Question: Sure, it’s magical… but it’s also illegal: At what famous landmark could you technically be fined if you snap a photo at night?
Answer: The Eiffel Tower in Paris, France
Considering that the Eiffel Tower is one of the most photographed structures on earth, it is surprising how many shutterbugs break the law when capturing it on film. There indeed is a time of day when it is not legal to take photos of the iconic tower; in fact, that time is almost 16 hours long in December. Even on its most legally photographable day—June 21—there are still 8 hours when it should be off limits.
That’s because it is technically illegal to take pictures of the tower at night. Happily for the lawbreakers, this is a civil matter, not a criminal one, which means they won’t get arrested. But if authorities wish, offenders could be sued and made to pay a fine.
The building itself actually falls under the rules of public domain, which would normally mean photographers could just snap away. But the light show that illuminates it once the sun sets is copyrighted as an artistic work protected by French law. The Société d’Exploitation de la Tour Eiffel, which makes the rules, has determined that unless you seek permission in writing first, visitors may not share any nighttime Eiffel Tower photos even on their personal social media, a stance they reaffirmed in a 2014 law journal.
You have several ways to get around this: Take pictures but only enjoy them in the privacy of your own home; wait for the lights to go out, and snap shots of the unlit structure; or, do like everyone else and take all the photos you like, knowing that the Société is too small to chase everyone who tags themselves in an Eiffel selfie. Even people who try to make money off the images will most likely just receive an angry letter in French. Truly, if you’re not making money off the image, they’re not going to spend money to stop you from enjoying your illicit prize.
Which of These 10 Eiffel Tower “Facts” is True?
- A man successfully rode his bicycle down all the stairs of the tower. (True: In 1923, cyclist Pierre Labric made a bet with a doubter that this feat was possible—and he won. Moments after he landed at ground level, he was arrested; cycling is not allowed.)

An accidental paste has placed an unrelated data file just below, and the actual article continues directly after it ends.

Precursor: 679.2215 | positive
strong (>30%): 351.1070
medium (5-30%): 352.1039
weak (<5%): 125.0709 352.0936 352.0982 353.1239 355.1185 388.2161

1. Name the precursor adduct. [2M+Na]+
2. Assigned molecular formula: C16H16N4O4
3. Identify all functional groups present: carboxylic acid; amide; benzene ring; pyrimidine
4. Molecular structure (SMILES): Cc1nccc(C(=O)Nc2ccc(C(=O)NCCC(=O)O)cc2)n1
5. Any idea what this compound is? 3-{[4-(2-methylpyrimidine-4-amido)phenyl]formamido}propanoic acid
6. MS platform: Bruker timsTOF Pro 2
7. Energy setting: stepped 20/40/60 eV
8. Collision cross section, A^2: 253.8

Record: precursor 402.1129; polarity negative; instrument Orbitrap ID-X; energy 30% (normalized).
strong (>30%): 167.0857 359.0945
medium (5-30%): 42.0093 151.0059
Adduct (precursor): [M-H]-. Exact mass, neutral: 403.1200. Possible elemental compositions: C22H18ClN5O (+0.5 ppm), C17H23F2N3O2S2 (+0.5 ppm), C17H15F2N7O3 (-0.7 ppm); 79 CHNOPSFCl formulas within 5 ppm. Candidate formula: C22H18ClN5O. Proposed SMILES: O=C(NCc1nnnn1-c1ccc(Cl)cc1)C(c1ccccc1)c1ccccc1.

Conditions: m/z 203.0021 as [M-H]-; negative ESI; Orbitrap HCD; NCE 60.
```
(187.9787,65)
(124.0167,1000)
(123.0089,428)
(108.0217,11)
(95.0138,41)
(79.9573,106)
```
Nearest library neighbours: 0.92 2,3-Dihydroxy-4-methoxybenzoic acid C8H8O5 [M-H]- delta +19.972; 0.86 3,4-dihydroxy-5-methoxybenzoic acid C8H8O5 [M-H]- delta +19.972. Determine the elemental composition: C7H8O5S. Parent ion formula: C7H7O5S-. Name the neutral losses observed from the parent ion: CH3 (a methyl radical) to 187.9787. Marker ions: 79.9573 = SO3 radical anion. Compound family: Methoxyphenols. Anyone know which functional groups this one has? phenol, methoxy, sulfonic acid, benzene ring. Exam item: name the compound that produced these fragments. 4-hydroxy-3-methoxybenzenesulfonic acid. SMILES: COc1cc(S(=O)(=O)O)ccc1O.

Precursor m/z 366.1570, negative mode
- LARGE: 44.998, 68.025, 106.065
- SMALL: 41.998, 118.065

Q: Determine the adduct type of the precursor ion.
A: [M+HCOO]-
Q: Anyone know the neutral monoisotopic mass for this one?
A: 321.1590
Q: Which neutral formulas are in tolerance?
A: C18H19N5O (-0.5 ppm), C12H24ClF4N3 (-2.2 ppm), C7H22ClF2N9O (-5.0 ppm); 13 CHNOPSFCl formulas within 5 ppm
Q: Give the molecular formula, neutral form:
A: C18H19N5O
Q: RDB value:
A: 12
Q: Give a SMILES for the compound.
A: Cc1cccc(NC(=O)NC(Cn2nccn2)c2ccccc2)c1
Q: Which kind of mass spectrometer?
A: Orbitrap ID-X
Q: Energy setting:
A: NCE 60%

- 20 people a year leap to their deaths from the Eiffel Tower. (False: The average is 4, despite all the barriers and netting erected to drop the rates from its peak of 10-12 a year in the mid-20th century.)
- Wild truffles suddenly appeared on the upper platform. (False: They appeared inexplicably on the roof of the nearby Mercure Hotel, despite being incredibly rare and native only to tiny pockets of the Mediterranean and southern Europe.)
- A zip line was attached to the tower for thrill rides. (True: In the summer of 2017, visitors could ride a zip line from the tower, across the Champs de Mars, to the L’Ecole Militaire.)
- It can change its size, shrinking or inflating by a half foot at a time. (True: Its resting state in warm weather is six inches larger than its shrunken cold weather size.)
- To promote the 1948 Winter Olympics, a miniature skating rink was erected on the second level. (False: Paris has only hosted Summer Olympics, in 1900 and 1924, with 2020 up next. St. Moritz held the 1948 winter games.)
- The Nazis erected a giant swastika on top, but it blew away. (True: The swastika was torn off by the wind and the Nazis had to settle on a smaller swastika flag.)
- Hitler ordered it blown up, but the bomb at its base malfunctioned. (False: Hitler did give the order, but his Paris commander refused to carry out any attempt to destroy the world famous landmark.)
- When it is repainted every seven years, it requires 10,000 gallons of paint. (False: That would only get 2/3 of the job done. It requires 15,000 gallons.)
- The Eiffel Tower has a wife. (True-ish: A French woman had a legal ceremony declaring herself civilly wed to the tower, and she changed her name to Erika La Tour Eiffel. While many people love the Eiffel Tower, she is assumed to be the first to say “I do.”)
Experience the magic of the City of Lights with Grand Circle Cruise Line during The Seine: Paris to Normandy River Cruise.